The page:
Large institutional investors largely stay away from the crypto market because the asset class is highly volatile, making it difficult for fund managers, said Jared Gross, head of institutional portfolio strategy at JPMorgan. Asset Management, at Bloomberg.
“As an asset class, crypto is effectively non-existent for most large institutional investors,” Gross said. “The volatility is too high and the lack of intrinsic profit makes it a big challenge.”
Gross believes that most institutional investors “feel relieved not to have entered this market right now.” It’s unlikely anytime soon.
The bear market also refuted the idea that Bitcoin (BTC) could be some sort of digital hedge against gold or inflation, Gross added. He explained that he was “self-explanatory” that this was not the case.
The crypto market has seen some serious setbacks this year. Bitcoin fell from $47,700 in January to below $17,000 at the end of December. Ether (ETH) rose from $3,700 to $1,200 during the same period. The total market capitalization of all cryptocurrencies has grown from $2.2 trillion to nearly $810 billion, according to data from CoinMarketCap.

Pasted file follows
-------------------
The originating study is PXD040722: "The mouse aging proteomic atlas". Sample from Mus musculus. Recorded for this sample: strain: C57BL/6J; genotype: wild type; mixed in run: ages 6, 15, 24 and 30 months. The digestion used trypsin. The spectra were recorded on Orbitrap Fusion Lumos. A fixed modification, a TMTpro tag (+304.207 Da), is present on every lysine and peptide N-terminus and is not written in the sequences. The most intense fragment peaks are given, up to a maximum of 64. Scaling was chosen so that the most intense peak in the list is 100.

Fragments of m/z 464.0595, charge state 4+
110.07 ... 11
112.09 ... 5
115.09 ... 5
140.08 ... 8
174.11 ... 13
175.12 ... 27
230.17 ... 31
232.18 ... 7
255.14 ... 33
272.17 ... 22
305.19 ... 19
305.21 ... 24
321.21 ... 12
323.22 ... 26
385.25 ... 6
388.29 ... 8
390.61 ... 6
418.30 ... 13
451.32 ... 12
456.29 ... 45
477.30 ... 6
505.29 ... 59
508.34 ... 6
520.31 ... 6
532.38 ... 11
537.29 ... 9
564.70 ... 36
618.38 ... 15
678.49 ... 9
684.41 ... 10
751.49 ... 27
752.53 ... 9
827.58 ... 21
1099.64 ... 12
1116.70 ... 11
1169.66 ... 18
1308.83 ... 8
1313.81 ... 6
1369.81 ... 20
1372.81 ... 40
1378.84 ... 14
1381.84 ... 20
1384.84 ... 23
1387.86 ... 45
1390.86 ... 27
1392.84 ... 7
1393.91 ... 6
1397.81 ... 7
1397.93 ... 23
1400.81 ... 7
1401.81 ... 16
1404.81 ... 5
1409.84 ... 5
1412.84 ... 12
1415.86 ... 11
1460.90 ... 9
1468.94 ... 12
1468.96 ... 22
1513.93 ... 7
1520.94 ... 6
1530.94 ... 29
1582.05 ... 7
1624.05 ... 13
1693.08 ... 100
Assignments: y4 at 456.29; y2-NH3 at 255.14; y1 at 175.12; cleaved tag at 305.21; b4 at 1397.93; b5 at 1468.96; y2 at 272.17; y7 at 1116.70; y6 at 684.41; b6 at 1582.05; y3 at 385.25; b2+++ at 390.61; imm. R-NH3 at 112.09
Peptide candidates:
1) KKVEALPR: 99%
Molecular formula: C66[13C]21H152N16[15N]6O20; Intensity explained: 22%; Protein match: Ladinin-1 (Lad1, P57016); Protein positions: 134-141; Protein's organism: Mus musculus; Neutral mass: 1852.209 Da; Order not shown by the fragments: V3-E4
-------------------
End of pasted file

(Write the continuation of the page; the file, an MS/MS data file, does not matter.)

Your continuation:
Although cryptocurrencies are still absent from many institutional wallets, large financial institutions are increasingly adopting them. In October, the oldest US bank, BNY Mellon, announced that it would offer ether and bitcoin custody to certain institutional clients. French bank Societe Generale has obtained a license as a digital asset service provider.
Robin Vince, CEO of BNY Mellon, said client demand has been the turning point in the supply of institutional crypto services.
According to a recent report by JPMorgan Chase, nearly 43 million Americans, or 13% of the population, have owned crypto assets at some point in their lives. Before 2020, this number was around 3%.